Historical attempts by the counter-terrorist community to anticipate political violence have failed.
After the September 11 attacks against the United States in New York, there was a widespread assumption among practitioners that terrorism would continue to exponentially increase in lethality and scale. Concerns over chemical, biological, radiological and nuclear (CBRN) strikes, further hijackings of aircrafts, and cyber-terrorism proliferated.
The reverse proved true. Those who carry out political violence are increasingly decentralised, eschewing complex plots in favour of vehicle-rammings or stabbing sprees, often with little to no contact with senior terrorist operatives. This gives intelligence agencies no chance to detect, investigate and neutralise threats before they actualise. Individual acts of terrorism, therefore, are becoming increasingly difficult to predict. Indeed, the psychological shadow terrorism casts over the globe is inherently rooted in its unpredictability: anywhere, and anyone, is a target.
Yet, although political violence on an individual level may be becoming harder to map, this does not hold true on a global level. An analysis of the wealth of data available shows that terrorism follows certain trends in location, attack type and perpetrator. Assessing these statistics allows national and private-sector counter-terrorist experts informed insight into trends of political violence, and should inform our response to the threat.
Terrorism, as stated, is a global phenomenon. Countries from Canada to Indonesia have been affected by it. However, the vast majority of incidents – around 75% – are concentrated in five countries: Afghanistan, Iraq, Nigeria, Pakistan and Syria. These nations, all of which suffer from some form of systemic instability, have levels of insecurity sufficient to enable terrorist groups to operate in force.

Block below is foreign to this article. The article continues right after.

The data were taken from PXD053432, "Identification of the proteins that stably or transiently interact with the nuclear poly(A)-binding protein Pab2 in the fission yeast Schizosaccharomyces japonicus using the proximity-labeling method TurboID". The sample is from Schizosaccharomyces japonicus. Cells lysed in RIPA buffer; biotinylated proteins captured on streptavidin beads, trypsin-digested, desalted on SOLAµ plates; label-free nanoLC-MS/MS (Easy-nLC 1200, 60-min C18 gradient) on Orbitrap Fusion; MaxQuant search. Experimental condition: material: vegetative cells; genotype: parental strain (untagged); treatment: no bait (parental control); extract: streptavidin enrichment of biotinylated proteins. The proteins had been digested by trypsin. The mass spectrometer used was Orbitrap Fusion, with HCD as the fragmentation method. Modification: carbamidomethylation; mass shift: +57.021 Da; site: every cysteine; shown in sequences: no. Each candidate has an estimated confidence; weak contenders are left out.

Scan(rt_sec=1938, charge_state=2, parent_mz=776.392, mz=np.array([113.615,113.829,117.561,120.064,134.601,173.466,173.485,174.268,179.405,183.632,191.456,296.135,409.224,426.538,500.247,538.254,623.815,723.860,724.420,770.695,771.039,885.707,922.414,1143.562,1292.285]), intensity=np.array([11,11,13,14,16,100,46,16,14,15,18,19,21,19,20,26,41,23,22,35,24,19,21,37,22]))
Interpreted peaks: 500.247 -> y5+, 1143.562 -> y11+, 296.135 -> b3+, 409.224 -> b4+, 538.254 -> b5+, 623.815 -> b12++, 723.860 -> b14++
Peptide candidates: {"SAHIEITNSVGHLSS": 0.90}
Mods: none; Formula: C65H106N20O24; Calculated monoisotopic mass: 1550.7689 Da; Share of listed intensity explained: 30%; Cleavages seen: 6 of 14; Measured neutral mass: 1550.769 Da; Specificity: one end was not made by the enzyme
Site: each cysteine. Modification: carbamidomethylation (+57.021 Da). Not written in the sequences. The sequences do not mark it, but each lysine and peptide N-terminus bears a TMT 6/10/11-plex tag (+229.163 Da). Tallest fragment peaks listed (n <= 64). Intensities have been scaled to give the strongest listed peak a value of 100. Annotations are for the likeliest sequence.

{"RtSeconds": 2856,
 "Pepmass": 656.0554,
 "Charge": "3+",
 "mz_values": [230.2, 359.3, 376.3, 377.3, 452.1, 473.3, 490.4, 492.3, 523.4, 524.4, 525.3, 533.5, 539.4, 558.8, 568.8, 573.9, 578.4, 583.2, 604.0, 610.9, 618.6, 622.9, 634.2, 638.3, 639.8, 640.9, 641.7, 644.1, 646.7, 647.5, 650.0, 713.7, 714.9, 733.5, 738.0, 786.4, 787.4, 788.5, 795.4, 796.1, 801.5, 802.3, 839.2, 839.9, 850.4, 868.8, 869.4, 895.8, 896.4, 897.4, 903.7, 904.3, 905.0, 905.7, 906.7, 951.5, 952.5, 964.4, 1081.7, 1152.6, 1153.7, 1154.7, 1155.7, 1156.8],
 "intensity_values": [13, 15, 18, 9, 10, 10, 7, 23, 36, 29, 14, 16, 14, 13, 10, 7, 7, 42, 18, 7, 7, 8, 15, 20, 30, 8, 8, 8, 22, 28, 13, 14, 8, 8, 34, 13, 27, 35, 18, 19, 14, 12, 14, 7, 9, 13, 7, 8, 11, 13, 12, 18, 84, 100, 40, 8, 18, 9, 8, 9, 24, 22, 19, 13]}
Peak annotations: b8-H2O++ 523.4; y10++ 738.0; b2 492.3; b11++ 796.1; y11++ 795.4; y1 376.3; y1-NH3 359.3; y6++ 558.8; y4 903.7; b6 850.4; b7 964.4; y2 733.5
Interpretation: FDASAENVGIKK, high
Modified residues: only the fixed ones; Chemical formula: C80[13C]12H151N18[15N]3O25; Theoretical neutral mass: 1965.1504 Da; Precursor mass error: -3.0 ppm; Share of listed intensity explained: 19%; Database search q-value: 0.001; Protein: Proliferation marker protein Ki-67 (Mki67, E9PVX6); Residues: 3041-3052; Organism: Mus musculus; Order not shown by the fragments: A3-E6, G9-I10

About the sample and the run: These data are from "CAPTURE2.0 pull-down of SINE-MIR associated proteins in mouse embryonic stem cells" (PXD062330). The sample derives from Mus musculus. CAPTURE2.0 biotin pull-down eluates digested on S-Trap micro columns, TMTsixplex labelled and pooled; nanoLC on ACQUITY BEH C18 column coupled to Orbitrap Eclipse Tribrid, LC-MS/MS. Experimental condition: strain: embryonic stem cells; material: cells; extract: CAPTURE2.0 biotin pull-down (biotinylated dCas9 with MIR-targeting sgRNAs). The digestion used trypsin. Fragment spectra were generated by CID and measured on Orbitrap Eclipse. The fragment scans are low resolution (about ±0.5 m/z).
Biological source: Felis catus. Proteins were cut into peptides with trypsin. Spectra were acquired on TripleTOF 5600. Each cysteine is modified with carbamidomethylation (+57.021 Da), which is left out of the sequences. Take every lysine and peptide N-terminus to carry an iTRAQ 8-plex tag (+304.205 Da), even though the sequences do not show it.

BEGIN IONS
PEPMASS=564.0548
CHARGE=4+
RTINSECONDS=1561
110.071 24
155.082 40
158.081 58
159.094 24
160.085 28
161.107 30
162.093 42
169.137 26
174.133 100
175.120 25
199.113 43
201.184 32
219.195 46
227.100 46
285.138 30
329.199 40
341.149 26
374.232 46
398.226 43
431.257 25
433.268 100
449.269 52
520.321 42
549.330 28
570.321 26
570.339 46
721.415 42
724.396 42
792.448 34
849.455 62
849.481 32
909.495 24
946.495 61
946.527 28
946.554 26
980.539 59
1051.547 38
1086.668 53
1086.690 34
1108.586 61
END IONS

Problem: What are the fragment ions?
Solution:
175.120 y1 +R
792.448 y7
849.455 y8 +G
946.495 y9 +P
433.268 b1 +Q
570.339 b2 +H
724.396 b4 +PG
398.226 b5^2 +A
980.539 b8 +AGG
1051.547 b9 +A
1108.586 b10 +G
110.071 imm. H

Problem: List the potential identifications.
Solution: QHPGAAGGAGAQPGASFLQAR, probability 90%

There is little indication that this trend will shift over the short term. A United Nations report published in August this year suggested that up to 30,000 Islamic State (IS) fighters remain active in Iraq and Syria. For context, this number is approximately the same as the personnel strength of the British Royal Navy. In Afghanistan, despite almost two decades of United States-led military intervention, the Taliban continue to control or contest vast swathes of territory. Similarly, despite concerted efforts by the Nigerian state, the Boko Haram group remain active and highly capable in northern Nigeria, and continue to wage an insurgency against Nigerian forces. Finally, with respect to Pakistan, endemic instability persists in the border regions, a threat which the central government is ill-equipped to contain.
This shows how terrorism – despite panicked rhetoric in more secure, stable countries – mostly remains a symptom of an already weak security environment, rather than a driver of security breakdown. This is not to say that political violence does not pose a real and credible threat in other nations, but it does put the issue in proportion, allowing for PR actioners and security managers to take a more measured response to the threat.